Both versions of the film are presented in a somewhat unusual 2.00:1 widescreen aspect ratio, with the 1080p/MVC-encoded 3D image providing a welcome rendition of the film's post-production 3D conversion. Avoiding any over gimmickry, Jurassic World's 3D shots go for broke in the depth department instead, allowing the gorgeous island vistas to expand out to the horizon, whilst large once-extinct creatures crawl across the fore- and middle-ground. Objects are well-rounded, with no cardboard-cutout distinction, and instead seamless natural depth. With no overtly frenetic sequences, and plenty of effects-work to make the most of the added dimension, it may not be the preferred option for all, but Jurassic World certainly looks impressive in 3D.
Although it may be hard to get a 2D/3D combo, if you appreciate the added dimension, it's worth the effort.
The standard 2D counterpart is striking reference material in and of itself, with an outstanding 1080p/AVC-encoded High Definition presentation that not only affords us all the fine detail and rich texturing we could hope for, but also plenty of depth even for those who haven't ever really warmed to the 3D format. Skin textures are finely observed, with everything from the near-individually-differentiated strands of hair on Bryce Dallas Howard's head to the gorgeous green landscapes rendered with striking clarity and no overt signs of digital tinkering. The palette is broad and dynamic, with rich, lush tones and deep, solid black levels. Whether 2D or 3D, you're looking at reference material here.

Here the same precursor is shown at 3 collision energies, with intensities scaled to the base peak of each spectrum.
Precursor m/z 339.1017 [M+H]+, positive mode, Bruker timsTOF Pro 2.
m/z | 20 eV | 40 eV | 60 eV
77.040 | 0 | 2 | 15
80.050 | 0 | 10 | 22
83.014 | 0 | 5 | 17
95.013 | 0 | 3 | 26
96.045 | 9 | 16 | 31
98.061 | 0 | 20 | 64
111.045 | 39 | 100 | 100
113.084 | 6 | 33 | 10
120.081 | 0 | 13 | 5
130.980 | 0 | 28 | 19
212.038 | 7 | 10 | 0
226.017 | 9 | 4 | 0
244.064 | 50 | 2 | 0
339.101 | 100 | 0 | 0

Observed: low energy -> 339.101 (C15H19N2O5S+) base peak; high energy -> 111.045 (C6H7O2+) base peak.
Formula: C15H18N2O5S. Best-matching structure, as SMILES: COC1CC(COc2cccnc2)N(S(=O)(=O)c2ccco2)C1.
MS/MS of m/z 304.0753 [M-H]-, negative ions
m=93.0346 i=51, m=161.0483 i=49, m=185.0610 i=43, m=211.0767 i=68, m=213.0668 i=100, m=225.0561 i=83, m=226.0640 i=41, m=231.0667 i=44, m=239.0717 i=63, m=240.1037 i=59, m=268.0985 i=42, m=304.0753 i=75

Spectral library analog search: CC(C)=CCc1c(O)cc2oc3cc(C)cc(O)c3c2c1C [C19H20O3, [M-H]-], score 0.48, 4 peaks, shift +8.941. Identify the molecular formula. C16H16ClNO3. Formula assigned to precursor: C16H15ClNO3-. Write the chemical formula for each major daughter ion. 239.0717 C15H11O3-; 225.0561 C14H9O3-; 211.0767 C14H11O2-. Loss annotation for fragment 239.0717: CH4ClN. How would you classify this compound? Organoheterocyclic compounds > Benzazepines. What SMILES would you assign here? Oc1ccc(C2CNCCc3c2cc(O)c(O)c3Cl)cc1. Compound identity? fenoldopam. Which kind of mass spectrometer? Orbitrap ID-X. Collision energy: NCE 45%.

Irrespective of whatever package you pick up, Jurassic World's Blu-ray releases all provide the same equally impressive and similarly reference quality audio.
Fittingly for the sequel to the film that launched the format we get a tremendous DTS-HD Master Audio 7.1 track that ticks all the right boxes, delivering striking precision, surround separation, and sound design. Dialogue is promoted clearly and coherently across the frontal array, and dominating these front and centre channels where necessary. It's hardly the priority though, with arguably even the dinosaur 'dialogue' of more importance, and thankfully their sounds are rendered with convincing authenticity. It's just the start of a great effects presentation, which is prepared to come at you from every angle, and even swoop overhead (shame there's no Dolby Atmos or DTS:X mix) as the skies come to life with angry creatures. Heralding some engaging LFE thrum to give greater weight to the effects, Jurassic World's audio track remains potent at all levels. Then there's the tributary score, which does its best to honour John William's signature turn, whilst remaining reasonably distinctive in its own right. Overall this is reference material.